I write on January 31, the eve of the one-year departure from my job of 22 years. I left the Hollywood BID on February 1, 2019 to make myself fully available to keep front and center a vision for a new approach to mental health care. It has been a rich blessing to have the gift of time to be available to venture outside of Hollywood and to be more fully present as I sit with people to hear their stories and observations. Given the luxury of designing my days, I am learning a lot.
I have been able to go to many places — Trieste, of course (twice). But also Rome, and regions in Southern Italy. Closer to home, I’ve been to Minneapolis and spent time with their intrepid outreach workers for the Minneapolis Downtown Improvement District. At a summit I facilitated in Minneapolis, I met homeless outreach professionals from two dozen cities across the country, including Seattle, Orlando, Boston and Houston. This – the plight of people with untreated mental illness left to languish on our streets — is a national crisis unfolding; not just limited to Los Angeles.
I travelled to Orange County to sit for a couple hours to hear the frustrated observations of a nurse who had worked with mentally ill inmates in the LA County jail system for over 20 years.
I was privileged to participate in a day-long conference organized by the intrepid Janet Hayes of Healing Minds in New Orleans where I could hang with some of my heroes and mentors in this work.
I’ve been able to learn about organizations who are doing super-human work: The Progress Foundation in San Francisco; Exodus Recovery in Lincoln Heights. I have toured Village Family Services in North Hollywood, the Alcott Center for Mental Health and Hillview Mental Health Center in Pacoima. One does not have to travel all the way to Trieste to witness hospitality and human-centered care. We can do this in the US; we just have to commit to loosen our rules, trust people’s judgment, engage the community and reimburse for this mode of service delivery.
I feel hopeful about the leadership in our county and in our departments of mental health and health services. Our Los Angeles board of supervisors recognizes the importance of improving services to people living with mental illness in our county. We’ve seen positive action to shore up our board and care system, and pursue alternatives to incarceration for people with mental illness.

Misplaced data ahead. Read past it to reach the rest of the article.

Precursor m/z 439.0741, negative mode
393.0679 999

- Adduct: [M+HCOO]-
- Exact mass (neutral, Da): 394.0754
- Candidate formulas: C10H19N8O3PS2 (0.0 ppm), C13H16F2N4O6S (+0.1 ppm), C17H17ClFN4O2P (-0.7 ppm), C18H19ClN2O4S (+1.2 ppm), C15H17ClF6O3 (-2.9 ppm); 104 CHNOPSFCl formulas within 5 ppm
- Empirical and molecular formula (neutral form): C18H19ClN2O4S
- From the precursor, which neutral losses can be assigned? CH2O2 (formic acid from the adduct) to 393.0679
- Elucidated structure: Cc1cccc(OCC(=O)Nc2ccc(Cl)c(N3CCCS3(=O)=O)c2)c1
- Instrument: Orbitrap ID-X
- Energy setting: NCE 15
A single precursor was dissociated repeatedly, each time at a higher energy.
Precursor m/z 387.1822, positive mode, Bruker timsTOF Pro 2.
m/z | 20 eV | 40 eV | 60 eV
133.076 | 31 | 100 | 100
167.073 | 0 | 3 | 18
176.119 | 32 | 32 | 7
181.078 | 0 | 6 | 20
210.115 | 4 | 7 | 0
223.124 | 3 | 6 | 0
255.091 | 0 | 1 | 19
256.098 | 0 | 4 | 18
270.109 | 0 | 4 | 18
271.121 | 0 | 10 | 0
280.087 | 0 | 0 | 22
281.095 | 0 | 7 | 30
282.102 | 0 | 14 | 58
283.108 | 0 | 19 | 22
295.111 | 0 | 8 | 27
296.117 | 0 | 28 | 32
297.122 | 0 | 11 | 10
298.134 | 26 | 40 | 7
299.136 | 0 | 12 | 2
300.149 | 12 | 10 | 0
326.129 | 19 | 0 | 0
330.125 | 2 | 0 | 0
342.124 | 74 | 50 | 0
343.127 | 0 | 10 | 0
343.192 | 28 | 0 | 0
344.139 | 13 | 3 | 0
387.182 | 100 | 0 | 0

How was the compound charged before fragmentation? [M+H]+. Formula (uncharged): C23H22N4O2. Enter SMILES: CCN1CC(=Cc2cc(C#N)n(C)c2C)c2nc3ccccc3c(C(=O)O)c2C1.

Participating in a convening sponsored by the California Hospital Association, my eyes were opened to the challenges faced by hospital social workers who have few options when it comes to discharge planning for their homeless patients.
I have met with folks involved in our justice system – judges, public defenders and deputy district attorneys — who desperately hope for a better way to shepherd people into treatment and housing stability.
When in New York last month on personal business, I didn’t try to get tickets to a Broadway production. Rather, I used my free time to learn more about the New York “right to shelter” system and how people with mental illness are treated in that city. I met with local BID leaders, the Manhattan Institute, the Greenberger Center for Social and Criminal Justice, Fountain House to discuss the prospects of creating a clubhouse for people living with mental illness in Hollywood and I visited a safe haven for people with mental illness.
But the situations that have rocked my world involve listening to the stories of parents, siblings and patients in our system who feel completely derailed and marginalized. This is where the suffering lies. My heart grows heavy as I absorb these stories and I am overwhelmed by my inability to do anything to help. But I sense that I am absorbing their pain for a reason, so I can join in their voices for change. And I pray for them.
It’s a mystery why I’ve been called into this work. In my family story, there is no mental illness. I took one Psych 101 class in college.
I lead with my credential as a human being who cares — and I’m finding in my journey that there are hundreds and hundreds like me. I speak to neighborhood groups and I am contacted afterwards by people who feel frustrated because they don’t know HOW to help, WHO to call, WHAT to do. When this feels like a completely impossible undertaking, I am buoyed that if there are hundreds like me in this county, then there are thousands and thousands in this state. Likely, there are hundreds of thousands in this country. How do we link these voices? Could this be a movement in the future? Possibly.
Staying focused, I am placing my hope in our mental health pilot slated for Hollywood. I am grateful for the vision of Dr. Jonathan Sherin, the director of LA County Department of Mental Health, to take the risk to pursue this bold initiative and to the state Oversight Committee for the Mental Health Services Act who voted to support it last May. Here we will have opportunity to show what is possible. When there is new news about its launch, you will be the first to know.